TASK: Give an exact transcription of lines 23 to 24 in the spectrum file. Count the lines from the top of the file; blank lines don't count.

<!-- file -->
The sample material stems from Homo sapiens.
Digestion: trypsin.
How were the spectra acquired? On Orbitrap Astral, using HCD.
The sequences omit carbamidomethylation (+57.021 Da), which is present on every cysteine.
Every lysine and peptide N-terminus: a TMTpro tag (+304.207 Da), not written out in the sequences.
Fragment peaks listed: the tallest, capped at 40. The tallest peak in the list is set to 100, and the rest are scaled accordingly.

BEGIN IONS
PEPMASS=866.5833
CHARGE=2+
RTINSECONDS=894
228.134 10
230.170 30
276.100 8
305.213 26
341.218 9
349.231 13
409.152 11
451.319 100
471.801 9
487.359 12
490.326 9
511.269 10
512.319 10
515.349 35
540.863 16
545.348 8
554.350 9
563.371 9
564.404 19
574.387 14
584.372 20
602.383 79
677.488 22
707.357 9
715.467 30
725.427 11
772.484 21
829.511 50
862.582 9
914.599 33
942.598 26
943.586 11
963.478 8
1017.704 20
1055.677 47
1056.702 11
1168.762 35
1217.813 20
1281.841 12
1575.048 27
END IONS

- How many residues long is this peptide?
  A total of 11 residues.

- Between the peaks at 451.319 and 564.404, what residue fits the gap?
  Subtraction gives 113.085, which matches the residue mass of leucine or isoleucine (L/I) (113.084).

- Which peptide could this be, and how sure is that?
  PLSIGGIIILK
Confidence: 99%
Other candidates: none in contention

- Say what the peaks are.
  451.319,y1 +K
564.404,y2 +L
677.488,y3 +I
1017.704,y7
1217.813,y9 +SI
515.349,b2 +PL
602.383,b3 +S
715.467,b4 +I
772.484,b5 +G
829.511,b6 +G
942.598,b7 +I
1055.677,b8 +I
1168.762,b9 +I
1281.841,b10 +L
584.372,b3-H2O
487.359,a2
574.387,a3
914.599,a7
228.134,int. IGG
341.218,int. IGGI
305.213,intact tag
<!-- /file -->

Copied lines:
512.319 10
515.349 35